Nursing and Midwifery
Launch of Implementation Guide and Masterclass on Using Implementation Science in the Clinical Context
The Department of Health launches an implementation guide and toolkit to support those involved in the development and implementation of national clinical guidelines
The National Clinical Effectiveness Committee in the Department of Health National Patient Safety Office in partnership with the Centre for Effective Services launches an implementation guide and toolkit to support those involved in the development and implementation of national clinical guidelines. The launch takes place at the School of Nursing and Midwifery, University College Cork on September 19th, 2018. A half day seminar on implementation science and theory is being hosted in parallel with the launch. Professor Carl May of The London School of Hygiene & Tropical Medicine; Prof Dinah Gould from Cardiff University and Professor Josephine Hegarty, University College Cork speak to the importance of implementation science and theory in realising the full potential of clinical guidelines. Implementation science is an evolving field of science which seeks to facilitate the conversion of confirmed evidence into practice by patients, providers and health systems in real world situations. Professor Hegarty explains that ultimately the focus is on ‘getting science and evidence into real world clinical practice which requires working with busy clinical teams, different clinical environments and with diverse patient groups’. Implementation science provides the tools to assist such a process.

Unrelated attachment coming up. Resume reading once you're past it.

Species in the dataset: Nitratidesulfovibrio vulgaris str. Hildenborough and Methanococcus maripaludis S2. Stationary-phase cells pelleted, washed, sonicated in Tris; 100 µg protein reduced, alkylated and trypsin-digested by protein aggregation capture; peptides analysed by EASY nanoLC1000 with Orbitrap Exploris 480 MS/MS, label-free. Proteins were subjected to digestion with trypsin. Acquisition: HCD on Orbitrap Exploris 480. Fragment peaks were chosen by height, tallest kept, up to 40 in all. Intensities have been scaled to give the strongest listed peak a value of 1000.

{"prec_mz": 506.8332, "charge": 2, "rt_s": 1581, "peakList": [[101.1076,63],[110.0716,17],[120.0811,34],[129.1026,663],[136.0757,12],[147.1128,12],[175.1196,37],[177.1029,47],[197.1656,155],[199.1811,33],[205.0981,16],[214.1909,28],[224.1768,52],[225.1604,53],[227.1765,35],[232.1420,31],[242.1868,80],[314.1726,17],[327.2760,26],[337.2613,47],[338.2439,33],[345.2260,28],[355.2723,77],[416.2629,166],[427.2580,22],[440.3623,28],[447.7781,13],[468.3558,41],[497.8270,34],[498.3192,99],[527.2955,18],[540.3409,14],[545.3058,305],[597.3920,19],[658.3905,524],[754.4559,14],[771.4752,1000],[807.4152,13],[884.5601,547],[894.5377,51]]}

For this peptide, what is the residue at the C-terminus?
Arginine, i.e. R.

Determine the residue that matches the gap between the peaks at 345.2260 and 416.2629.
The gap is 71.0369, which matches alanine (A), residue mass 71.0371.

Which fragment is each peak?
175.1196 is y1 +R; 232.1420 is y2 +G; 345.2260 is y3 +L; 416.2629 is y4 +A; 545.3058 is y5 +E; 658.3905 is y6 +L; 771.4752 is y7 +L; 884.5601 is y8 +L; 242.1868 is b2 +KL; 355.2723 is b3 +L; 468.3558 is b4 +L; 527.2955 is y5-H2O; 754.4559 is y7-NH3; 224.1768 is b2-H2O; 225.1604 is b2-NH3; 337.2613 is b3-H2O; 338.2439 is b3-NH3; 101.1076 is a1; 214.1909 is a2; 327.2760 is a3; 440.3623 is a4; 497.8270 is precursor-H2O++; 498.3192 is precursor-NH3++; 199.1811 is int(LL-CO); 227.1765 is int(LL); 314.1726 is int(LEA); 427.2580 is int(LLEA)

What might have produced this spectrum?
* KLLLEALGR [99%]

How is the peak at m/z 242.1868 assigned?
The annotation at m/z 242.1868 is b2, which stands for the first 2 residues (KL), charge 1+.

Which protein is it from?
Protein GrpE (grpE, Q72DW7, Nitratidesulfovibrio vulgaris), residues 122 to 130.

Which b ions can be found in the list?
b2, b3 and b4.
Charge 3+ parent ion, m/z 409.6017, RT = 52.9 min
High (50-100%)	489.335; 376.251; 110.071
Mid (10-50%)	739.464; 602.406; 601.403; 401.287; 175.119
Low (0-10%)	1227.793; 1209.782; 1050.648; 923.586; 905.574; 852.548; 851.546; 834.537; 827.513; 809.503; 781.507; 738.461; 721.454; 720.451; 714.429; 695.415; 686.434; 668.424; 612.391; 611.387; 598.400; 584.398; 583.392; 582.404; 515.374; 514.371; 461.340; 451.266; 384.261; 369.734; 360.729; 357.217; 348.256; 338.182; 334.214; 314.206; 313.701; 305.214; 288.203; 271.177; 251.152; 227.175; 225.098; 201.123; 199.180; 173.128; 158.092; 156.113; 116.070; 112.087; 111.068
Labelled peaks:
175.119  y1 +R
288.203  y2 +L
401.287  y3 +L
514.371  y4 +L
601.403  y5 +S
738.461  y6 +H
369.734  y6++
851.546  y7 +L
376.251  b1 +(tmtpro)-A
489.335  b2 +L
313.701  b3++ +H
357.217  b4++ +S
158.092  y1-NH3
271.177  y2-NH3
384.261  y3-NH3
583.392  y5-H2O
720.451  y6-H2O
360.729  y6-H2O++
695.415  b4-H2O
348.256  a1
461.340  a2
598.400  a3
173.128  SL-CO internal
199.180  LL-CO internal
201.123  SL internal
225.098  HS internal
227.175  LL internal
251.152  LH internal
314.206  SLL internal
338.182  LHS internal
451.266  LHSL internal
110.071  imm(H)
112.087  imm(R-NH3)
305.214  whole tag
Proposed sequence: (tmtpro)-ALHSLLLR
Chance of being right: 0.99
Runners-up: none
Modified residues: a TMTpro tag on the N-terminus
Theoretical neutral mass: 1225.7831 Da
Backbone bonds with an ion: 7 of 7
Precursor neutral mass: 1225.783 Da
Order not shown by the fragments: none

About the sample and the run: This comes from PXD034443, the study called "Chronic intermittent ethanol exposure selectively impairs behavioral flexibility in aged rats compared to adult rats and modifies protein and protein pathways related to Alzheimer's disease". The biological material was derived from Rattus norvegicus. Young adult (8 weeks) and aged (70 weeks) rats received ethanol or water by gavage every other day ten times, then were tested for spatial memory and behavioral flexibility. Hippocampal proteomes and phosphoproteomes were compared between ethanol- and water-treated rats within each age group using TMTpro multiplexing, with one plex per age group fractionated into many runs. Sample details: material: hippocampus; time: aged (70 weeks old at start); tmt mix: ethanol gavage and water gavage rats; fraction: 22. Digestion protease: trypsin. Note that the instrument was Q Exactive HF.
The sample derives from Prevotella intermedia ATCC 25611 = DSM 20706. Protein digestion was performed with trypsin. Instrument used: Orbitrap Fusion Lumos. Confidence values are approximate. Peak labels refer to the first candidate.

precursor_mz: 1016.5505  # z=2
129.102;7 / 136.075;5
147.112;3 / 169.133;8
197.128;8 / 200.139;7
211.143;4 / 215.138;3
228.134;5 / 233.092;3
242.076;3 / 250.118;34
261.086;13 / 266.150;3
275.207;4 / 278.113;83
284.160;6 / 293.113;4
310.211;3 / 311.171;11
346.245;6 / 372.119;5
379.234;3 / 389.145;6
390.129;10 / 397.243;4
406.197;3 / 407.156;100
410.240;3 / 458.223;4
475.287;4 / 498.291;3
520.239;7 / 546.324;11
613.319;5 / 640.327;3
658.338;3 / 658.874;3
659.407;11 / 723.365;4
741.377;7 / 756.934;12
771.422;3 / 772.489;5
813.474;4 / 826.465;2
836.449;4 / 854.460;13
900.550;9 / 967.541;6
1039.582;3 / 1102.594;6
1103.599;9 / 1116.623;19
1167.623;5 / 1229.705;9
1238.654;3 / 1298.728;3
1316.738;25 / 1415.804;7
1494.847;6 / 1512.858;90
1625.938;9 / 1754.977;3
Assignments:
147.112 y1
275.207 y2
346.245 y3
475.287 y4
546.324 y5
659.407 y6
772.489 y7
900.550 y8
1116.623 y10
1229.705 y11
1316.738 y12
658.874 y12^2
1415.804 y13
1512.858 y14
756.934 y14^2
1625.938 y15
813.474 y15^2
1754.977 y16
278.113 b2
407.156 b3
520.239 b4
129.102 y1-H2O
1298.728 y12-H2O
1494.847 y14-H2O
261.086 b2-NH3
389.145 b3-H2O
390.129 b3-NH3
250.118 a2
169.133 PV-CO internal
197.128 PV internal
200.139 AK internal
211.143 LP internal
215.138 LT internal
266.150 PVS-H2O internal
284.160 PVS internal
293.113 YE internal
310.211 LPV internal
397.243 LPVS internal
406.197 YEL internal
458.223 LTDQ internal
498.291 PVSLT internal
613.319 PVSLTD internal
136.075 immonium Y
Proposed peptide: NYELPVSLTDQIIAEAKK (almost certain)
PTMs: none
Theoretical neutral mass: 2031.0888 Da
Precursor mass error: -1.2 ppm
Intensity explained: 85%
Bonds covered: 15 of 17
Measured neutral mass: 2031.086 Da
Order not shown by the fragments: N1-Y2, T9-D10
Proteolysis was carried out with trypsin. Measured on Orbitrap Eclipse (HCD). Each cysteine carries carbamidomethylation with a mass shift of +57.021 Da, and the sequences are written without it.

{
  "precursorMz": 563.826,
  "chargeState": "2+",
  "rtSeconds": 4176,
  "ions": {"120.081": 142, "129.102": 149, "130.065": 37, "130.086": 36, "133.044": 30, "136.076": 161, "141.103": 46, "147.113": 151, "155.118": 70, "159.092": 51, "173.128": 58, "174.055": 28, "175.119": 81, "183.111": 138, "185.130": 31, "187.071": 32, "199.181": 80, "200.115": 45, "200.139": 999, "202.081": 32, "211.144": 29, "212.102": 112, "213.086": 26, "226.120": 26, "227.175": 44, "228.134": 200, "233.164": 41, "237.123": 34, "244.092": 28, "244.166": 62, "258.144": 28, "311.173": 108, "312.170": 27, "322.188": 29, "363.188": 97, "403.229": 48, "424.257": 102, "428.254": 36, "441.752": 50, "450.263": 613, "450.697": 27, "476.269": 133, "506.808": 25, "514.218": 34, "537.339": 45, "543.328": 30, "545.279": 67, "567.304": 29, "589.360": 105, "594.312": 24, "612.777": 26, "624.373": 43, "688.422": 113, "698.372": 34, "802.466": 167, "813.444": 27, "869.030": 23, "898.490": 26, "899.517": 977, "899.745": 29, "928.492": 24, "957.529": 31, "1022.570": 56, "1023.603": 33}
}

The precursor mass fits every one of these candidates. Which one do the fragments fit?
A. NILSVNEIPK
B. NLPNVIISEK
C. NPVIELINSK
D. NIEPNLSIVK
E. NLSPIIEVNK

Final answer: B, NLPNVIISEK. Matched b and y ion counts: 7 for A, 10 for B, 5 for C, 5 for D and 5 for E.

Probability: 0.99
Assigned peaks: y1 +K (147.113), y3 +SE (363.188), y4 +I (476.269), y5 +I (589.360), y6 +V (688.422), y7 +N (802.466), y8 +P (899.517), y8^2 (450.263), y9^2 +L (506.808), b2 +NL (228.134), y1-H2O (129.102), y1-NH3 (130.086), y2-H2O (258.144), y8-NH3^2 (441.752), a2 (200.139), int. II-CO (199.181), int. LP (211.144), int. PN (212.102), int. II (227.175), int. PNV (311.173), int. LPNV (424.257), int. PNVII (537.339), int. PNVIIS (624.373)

This implementation guide identifies the best practices based on the current evidence and provides the steps and tools for each stage of implementation of guidelines in the clinical practice setting. Professor Karen Ryan, Chair of the National Clinical Effectiveness Committee welcomed the Implementation Guide, stating that "This is a very practical and useful resource. Implementation focuses on operationalising a plan – it is about 'how' something will be carried out, as well as 'what' will be carried out". In the end, real change is more likely to happen when we provide those at the centre of the change process the necessary tools to facilitate the change process.